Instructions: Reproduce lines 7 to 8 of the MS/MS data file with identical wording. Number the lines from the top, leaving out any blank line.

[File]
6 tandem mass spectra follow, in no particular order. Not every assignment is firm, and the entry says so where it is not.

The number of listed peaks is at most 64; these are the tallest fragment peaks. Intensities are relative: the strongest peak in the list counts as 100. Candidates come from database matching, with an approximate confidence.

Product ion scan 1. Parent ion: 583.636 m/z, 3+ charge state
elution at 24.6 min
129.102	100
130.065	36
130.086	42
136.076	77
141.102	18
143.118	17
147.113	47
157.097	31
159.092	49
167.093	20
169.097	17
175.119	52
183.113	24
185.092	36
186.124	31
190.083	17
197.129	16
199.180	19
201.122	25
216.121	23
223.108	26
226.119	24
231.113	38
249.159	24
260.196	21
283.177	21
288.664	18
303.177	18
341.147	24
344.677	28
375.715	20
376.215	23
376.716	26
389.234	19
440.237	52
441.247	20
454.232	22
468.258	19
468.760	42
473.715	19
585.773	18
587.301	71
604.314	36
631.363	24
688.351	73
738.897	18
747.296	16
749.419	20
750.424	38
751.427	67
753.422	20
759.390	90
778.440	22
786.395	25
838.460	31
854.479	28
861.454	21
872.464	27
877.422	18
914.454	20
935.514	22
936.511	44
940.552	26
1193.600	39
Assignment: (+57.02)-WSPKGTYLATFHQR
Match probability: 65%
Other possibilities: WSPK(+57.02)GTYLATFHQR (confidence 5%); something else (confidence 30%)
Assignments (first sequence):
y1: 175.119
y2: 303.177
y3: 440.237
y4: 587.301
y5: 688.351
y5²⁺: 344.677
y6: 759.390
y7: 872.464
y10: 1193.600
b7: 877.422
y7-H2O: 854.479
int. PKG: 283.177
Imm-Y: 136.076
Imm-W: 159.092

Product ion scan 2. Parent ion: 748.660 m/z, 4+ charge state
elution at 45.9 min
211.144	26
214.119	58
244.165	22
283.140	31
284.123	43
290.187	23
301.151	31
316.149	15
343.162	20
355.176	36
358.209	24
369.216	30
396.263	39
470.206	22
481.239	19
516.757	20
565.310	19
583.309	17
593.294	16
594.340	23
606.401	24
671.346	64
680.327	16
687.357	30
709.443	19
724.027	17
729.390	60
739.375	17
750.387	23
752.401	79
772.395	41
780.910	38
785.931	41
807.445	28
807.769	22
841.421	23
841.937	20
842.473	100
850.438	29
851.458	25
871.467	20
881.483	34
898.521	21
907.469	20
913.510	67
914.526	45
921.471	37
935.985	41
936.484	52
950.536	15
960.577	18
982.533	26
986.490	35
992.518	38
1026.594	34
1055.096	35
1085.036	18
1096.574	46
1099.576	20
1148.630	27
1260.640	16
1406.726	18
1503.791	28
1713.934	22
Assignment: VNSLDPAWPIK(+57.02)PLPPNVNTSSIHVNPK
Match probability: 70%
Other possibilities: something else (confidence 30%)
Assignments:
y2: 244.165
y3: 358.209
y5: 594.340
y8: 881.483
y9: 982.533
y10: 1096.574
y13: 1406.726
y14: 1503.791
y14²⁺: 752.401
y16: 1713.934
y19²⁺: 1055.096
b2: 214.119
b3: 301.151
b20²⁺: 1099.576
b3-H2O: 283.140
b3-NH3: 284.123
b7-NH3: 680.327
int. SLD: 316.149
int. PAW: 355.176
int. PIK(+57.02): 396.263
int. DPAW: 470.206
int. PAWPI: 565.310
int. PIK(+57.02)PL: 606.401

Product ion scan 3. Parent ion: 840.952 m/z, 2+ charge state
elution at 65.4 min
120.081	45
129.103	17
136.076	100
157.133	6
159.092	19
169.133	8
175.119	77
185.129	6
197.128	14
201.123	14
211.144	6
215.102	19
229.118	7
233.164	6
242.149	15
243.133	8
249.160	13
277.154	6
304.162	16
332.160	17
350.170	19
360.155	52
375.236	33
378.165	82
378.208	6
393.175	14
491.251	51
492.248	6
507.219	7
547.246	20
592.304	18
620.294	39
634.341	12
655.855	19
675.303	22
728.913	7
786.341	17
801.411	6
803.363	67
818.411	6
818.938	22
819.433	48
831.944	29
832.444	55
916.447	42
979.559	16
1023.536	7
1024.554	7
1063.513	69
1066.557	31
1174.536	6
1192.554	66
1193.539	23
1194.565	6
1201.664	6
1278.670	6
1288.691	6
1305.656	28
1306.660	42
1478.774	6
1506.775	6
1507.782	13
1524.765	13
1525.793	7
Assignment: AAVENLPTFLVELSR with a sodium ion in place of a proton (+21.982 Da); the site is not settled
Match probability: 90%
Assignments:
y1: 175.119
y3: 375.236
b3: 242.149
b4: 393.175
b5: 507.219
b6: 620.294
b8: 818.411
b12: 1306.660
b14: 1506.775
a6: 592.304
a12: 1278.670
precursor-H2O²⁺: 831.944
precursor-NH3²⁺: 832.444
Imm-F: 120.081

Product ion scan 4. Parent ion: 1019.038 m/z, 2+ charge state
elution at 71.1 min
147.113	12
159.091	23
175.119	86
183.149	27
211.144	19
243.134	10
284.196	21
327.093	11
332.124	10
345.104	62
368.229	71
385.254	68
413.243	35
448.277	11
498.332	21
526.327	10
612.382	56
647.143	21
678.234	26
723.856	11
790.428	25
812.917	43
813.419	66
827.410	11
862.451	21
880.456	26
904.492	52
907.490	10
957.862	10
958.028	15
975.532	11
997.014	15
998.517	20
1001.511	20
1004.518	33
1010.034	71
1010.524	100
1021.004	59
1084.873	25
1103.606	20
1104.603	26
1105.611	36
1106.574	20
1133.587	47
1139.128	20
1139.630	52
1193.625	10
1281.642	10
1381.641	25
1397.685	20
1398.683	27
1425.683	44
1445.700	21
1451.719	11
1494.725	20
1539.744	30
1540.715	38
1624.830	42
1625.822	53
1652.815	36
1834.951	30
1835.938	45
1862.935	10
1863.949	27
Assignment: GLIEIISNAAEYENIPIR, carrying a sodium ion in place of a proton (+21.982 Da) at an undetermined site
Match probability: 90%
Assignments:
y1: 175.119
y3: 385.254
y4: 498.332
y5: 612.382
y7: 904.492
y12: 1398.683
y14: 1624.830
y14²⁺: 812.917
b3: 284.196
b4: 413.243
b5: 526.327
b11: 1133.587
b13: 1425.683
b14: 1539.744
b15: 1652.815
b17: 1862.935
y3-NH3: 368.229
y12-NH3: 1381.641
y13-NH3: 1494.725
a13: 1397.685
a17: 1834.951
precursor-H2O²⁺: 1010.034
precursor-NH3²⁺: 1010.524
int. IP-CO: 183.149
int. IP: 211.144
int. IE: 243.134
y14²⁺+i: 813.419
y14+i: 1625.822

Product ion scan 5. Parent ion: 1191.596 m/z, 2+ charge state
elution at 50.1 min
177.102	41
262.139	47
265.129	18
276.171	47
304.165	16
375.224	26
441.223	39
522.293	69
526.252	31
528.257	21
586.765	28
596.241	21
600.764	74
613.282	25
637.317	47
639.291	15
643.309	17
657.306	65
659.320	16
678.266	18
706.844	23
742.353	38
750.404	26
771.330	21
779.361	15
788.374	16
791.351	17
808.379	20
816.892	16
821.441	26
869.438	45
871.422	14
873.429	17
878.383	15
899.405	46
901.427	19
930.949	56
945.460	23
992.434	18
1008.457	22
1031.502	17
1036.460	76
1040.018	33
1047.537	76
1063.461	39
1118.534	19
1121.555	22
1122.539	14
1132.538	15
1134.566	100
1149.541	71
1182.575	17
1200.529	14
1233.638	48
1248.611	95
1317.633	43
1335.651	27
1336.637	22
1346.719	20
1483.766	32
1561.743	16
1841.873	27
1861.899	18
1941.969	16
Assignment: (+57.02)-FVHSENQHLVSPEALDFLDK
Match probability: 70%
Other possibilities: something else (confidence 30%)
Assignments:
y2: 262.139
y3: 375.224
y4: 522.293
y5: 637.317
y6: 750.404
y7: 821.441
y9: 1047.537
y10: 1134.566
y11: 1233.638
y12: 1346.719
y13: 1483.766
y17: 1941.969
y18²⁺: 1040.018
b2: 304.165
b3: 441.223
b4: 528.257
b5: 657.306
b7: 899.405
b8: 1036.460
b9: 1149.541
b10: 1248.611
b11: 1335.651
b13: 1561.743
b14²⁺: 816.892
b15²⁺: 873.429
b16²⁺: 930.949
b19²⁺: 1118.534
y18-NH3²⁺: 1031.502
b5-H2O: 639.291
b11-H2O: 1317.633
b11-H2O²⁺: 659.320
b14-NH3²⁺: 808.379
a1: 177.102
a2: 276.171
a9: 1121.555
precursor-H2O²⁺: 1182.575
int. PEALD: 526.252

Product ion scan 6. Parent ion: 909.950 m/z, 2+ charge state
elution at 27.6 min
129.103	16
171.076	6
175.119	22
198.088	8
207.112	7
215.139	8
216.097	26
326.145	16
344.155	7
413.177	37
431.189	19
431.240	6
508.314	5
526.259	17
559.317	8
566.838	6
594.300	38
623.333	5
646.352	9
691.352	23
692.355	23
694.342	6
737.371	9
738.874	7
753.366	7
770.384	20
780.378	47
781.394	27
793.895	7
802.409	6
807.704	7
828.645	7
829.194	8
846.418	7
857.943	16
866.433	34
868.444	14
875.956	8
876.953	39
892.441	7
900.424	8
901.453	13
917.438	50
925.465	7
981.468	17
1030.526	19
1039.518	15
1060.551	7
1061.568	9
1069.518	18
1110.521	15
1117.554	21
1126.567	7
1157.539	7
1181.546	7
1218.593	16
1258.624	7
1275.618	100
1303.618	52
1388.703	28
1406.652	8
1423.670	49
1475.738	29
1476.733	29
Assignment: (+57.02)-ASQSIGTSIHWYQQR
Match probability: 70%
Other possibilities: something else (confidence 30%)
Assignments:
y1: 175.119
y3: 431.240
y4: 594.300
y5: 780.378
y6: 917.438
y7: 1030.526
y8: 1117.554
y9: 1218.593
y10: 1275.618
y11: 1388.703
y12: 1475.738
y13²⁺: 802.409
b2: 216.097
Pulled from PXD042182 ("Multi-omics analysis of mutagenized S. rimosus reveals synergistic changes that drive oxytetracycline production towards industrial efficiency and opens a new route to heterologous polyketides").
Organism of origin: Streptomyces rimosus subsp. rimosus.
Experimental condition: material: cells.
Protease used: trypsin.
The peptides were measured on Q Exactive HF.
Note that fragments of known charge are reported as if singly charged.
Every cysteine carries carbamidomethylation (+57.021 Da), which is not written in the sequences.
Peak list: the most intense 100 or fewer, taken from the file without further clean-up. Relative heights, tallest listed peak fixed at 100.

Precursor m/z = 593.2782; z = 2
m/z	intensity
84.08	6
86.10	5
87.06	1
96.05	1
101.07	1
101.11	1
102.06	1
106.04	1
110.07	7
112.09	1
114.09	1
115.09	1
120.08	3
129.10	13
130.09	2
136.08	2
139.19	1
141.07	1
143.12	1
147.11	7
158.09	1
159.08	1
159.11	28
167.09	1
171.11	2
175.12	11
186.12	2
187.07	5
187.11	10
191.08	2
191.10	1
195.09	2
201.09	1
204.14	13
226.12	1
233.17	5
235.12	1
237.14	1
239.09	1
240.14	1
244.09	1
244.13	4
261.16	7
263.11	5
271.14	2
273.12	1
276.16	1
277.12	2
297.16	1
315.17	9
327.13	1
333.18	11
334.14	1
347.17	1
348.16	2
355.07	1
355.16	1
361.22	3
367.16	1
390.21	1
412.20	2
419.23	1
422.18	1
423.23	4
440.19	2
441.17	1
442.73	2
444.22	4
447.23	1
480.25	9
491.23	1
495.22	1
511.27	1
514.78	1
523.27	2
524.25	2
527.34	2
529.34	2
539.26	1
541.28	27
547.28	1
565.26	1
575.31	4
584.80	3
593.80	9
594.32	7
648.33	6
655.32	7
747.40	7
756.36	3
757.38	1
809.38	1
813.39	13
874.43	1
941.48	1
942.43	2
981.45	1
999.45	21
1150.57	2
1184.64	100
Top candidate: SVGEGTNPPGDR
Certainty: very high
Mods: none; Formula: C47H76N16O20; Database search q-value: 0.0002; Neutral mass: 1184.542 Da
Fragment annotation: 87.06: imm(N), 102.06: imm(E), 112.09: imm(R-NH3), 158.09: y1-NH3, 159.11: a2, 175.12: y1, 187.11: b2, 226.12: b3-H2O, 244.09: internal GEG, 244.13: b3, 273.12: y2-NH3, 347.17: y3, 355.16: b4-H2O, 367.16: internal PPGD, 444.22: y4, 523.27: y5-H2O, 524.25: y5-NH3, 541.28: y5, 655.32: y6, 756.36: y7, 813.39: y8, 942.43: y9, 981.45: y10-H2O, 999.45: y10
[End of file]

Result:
130.086	42
136.076	77